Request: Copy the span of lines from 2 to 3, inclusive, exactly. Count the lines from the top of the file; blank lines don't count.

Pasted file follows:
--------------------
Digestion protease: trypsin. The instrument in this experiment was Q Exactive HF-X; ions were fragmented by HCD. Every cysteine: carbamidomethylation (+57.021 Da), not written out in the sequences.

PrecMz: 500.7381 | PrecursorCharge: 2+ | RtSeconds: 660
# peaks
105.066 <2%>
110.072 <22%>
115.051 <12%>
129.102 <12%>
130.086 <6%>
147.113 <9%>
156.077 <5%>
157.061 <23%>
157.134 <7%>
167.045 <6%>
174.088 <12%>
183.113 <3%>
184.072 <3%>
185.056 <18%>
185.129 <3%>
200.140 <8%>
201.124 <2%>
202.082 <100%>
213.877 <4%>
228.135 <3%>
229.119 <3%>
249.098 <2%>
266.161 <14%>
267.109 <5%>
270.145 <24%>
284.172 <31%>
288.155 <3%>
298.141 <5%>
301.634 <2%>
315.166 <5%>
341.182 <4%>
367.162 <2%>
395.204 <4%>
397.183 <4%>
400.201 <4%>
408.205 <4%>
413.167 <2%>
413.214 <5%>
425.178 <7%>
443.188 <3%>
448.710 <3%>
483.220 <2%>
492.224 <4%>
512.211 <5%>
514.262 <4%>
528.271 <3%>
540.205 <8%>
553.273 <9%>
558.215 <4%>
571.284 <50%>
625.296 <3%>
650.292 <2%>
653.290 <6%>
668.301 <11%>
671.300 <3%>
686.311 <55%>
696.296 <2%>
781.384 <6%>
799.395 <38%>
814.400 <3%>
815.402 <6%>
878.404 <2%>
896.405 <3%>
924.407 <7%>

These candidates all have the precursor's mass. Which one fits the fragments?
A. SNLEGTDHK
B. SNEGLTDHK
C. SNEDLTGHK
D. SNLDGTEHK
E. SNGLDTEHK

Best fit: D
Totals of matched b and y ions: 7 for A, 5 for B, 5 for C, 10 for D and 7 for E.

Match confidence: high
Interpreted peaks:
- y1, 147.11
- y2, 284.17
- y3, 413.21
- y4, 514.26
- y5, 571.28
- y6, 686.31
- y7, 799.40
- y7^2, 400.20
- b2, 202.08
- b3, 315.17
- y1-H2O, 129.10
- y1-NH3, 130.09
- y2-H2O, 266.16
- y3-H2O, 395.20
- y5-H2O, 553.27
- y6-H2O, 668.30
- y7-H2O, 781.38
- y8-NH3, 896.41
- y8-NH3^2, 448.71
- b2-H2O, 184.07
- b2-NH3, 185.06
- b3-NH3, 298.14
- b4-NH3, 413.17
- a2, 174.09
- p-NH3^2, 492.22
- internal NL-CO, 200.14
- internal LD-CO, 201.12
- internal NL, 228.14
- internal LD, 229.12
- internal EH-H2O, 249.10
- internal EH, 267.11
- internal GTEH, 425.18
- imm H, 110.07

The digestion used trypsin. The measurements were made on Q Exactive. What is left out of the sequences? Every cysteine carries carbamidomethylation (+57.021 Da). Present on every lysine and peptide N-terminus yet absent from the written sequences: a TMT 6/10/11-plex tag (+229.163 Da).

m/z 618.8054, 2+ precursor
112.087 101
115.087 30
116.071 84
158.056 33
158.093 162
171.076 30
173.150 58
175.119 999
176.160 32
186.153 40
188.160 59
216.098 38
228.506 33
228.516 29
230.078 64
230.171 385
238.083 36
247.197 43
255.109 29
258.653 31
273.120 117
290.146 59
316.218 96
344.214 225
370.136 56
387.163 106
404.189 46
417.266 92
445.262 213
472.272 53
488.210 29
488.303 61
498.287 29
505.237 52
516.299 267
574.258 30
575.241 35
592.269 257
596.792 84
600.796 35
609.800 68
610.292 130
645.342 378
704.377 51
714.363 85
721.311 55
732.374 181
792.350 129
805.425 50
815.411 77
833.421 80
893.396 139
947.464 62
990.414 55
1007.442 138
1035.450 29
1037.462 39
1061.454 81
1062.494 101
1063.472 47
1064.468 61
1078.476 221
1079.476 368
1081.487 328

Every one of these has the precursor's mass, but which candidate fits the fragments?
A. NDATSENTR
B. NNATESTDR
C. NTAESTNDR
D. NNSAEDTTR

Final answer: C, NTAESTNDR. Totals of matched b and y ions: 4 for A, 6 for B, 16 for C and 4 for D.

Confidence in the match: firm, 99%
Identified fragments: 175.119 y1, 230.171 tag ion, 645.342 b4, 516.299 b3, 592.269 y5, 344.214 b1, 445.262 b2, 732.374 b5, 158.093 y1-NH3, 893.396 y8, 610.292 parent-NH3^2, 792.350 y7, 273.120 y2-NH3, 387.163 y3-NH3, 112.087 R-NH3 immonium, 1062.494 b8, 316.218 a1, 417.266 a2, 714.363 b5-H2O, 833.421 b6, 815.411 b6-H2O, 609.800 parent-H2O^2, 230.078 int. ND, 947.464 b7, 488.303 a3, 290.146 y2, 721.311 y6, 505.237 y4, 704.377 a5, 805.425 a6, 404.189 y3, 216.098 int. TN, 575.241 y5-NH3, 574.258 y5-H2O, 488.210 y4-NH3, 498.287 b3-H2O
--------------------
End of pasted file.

PrecMz: 500.7381 | PrecursorCharge: 2+ | RtSeconds: 660
# peaks